Taipei (AFP) May 23, 2000 - The Taiwanese military is building a ground station to receive China data collected by US spy satellites, reports said Tuesday, as Taipei continued to monitor signs of mainland military movement.
Once armed with the satellite facility, Taiwan would be capable of receiving "real time" data on more than half the military establishments in the mainland, the Liberty Times quoted a military source as saying.
The defense ministry declined to comment on the report.
The daily said construction of the ground station in northern Taiwan was underway and scheduled for completion in early 2001. Software installation and tests would take about six months.
Taiwan and the US forged an agreement on the project earlier this year estimated to be worth 200 million Taiwan dollars (6.5 million US), it said.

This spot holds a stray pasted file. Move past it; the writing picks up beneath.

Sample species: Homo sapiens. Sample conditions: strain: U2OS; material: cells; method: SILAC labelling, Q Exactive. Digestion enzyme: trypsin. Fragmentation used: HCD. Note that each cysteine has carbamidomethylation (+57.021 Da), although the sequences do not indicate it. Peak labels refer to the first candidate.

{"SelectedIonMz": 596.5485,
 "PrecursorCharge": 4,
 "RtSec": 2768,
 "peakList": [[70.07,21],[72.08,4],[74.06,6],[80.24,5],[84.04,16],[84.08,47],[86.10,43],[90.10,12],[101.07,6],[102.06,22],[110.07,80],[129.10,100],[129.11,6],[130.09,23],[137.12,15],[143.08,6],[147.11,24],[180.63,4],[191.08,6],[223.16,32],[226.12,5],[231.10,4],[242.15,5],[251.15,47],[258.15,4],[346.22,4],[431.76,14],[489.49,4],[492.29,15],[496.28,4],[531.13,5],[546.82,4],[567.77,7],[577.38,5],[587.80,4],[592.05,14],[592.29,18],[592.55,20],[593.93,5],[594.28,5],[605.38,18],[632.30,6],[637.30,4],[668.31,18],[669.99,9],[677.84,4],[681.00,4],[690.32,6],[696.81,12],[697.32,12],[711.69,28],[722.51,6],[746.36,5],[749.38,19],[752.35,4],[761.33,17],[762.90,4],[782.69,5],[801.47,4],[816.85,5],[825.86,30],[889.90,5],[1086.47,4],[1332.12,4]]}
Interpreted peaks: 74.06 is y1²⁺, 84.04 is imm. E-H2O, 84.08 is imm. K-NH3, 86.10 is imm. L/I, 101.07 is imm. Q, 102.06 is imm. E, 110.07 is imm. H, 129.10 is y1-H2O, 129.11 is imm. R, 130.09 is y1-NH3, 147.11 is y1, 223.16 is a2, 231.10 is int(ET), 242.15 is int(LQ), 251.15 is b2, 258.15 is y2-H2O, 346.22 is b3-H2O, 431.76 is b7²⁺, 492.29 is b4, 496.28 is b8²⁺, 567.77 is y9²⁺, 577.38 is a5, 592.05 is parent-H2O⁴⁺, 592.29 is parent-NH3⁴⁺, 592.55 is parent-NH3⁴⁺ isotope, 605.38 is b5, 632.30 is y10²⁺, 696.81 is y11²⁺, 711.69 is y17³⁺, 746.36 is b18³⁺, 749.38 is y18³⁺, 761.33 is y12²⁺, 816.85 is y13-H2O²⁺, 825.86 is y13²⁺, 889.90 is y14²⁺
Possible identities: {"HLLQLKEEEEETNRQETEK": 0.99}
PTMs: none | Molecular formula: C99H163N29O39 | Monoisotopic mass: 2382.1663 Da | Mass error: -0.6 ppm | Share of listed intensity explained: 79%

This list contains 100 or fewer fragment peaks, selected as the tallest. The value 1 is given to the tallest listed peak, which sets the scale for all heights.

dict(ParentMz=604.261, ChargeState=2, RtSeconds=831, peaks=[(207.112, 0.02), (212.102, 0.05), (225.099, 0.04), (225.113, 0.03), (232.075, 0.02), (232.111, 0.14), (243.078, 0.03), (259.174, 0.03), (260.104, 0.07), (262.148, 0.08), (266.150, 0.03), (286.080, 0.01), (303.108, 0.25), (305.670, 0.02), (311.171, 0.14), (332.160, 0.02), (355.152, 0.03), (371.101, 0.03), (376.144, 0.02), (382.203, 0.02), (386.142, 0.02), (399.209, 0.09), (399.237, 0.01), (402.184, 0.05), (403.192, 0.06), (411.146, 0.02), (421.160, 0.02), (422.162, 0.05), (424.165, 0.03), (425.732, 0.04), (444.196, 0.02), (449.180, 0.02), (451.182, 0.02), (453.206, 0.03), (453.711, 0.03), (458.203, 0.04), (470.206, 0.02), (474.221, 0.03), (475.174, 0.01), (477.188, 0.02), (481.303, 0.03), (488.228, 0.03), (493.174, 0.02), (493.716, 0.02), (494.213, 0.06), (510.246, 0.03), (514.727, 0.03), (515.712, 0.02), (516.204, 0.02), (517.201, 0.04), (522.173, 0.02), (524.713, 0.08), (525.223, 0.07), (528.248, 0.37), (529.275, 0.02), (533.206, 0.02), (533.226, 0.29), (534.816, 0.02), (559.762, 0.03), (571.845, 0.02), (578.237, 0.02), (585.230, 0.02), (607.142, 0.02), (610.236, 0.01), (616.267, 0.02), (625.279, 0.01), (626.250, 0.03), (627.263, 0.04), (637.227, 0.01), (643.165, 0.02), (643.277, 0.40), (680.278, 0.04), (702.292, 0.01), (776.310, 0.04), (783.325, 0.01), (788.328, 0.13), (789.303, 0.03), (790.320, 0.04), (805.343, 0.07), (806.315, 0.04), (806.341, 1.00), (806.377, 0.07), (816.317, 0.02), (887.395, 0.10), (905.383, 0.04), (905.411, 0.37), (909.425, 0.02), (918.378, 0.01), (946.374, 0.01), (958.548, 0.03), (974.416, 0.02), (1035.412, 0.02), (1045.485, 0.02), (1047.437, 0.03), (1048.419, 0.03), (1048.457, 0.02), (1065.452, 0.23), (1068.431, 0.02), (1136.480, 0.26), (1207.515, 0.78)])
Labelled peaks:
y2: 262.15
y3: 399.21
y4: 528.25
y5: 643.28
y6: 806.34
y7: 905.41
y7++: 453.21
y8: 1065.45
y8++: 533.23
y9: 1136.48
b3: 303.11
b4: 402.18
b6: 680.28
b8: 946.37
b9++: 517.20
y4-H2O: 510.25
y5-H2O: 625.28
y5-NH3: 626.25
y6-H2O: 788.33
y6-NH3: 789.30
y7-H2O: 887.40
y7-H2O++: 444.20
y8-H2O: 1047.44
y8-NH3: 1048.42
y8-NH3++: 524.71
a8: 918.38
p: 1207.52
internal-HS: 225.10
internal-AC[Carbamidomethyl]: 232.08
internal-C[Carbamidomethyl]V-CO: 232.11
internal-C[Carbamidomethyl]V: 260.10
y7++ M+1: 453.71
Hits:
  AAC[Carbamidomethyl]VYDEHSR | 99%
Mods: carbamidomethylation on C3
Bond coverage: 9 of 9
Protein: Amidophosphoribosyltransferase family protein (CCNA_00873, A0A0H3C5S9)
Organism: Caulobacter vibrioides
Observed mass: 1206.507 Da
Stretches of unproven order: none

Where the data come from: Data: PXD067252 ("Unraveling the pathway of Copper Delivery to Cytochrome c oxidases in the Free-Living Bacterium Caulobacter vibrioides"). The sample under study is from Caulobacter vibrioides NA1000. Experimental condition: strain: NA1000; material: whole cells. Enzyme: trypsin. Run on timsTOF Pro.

Taiwan's defense ministry said Tuesday it was keeping a close watch on any military movement in the mainland in the wake of presidential elections here.
Tensions between Taipei and Beijing have risen since Chen Shui-bian of the pro-independence Democratic Progressive Party was elected president on March 18.
In his inaugural speech Saturday, Chen held out the possibility of a "future One China" incorporating Taiwan and the mainland, and stressed the the cultural and spiritual history the two shared.
Chen also said he was abandoning his pre-election vow to formally separate the island from the mainland, unless China tried to force reunification by invading.
China has regarded Taiwan as a breakaway province awaiting reunification since their separation in 1949 at the end of a civil war.
US Spy Satellite
Tokyo - April 30, 2000 - The American commercial remote sensing satellite Ikonos has recently acquired very high resolution images of mainland China's eastern region, according to a Nikkei report filed from Washington, D.C. Saturday.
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